Mere Puffs to the Blackness

September 10, 2007

From The Most Famous Man in America – the Biography of Henry Ward Beecher by Debby Applegate:

     “I went through another phase of suffering which was far worse than any I had previously  experienced,”  he said years later.  “It seemed as though all the darkness of my childhood were mere puffs to the blackness I was now passing through.”


I really enjoy biographies and learn so much more about history when reading about specific people and how they lived in their times.   What struck me about this quote was that he was so poetically eloquent in describing this time of his life.   It was college;  Amherst.   The author states that our subject endured a “combination of high expectations, sharp scrutiny, and benign neglect.”  The visual image of these puffs of black that he evokes startled me and I just wanted to write it down. 

Another thought from reading thus far, is how GLOBAL the educational references and resources were to students of the 1830s.   We talk now about how small the world is and how other countries and continents influence our cultures NOW and usually the internet and speed of communications is cited as the reason why.   Yet,  the educational models THEN were  ‘influenced by the new German vision of liberal education’, incoporated ‘an emphasis …  from the famed Institute of d’Education of Hofwyl, Switzerland,  etc – FOREIGN influences.  Of course, kids learned Latin, Greek, French, Italian…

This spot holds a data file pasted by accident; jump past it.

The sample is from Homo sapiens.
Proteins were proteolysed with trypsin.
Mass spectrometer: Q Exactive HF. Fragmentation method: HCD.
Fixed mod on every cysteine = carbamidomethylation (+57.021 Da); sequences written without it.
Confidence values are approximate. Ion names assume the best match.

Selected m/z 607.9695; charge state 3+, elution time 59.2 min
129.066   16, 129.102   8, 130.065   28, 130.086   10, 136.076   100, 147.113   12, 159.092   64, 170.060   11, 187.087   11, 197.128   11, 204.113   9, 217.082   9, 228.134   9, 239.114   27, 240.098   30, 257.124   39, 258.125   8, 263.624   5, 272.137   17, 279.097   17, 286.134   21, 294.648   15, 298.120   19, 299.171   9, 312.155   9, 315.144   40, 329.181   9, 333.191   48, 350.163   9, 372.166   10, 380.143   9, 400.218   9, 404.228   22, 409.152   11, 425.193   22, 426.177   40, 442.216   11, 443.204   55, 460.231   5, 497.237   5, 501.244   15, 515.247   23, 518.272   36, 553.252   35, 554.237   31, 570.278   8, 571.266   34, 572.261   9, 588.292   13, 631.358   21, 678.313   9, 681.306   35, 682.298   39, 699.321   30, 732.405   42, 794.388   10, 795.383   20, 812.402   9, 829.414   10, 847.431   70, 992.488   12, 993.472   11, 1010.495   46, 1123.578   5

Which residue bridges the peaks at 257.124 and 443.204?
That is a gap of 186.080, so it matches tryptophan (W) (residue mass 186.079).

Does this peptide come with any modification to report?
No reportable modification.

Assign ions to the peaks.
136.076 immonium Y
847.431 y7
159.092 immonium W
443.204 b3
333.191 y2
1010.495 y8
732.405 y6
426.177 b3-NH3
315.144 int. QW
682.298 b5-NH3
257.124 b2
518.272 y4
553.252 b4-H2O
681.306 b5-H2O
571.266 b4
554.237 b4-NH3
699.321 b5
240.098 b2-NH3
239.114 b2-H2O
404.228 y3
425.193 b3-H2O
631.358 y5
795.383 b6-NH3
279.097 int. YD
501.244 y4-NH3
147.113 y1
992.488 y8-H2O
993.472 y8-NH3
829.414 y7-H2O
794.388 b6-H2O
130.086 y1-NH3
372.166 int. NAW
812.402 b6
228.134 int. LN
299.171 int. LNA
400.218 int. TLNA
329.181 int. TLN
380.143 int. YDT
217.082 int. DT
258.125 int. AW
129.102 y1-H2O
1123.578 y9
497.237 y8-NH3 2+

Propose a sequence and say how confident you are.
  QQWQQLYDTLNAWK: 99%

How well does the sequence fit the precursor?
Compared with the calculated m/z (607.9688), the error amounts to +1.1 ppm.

I’m just surprised, though, in reflection, I don’t know why.     I am surprised due to HOW difficult and how much time it would take then to transfer information and trust it.     Now we have fast and instant sharing of news and information, but I wonder how much to believe.     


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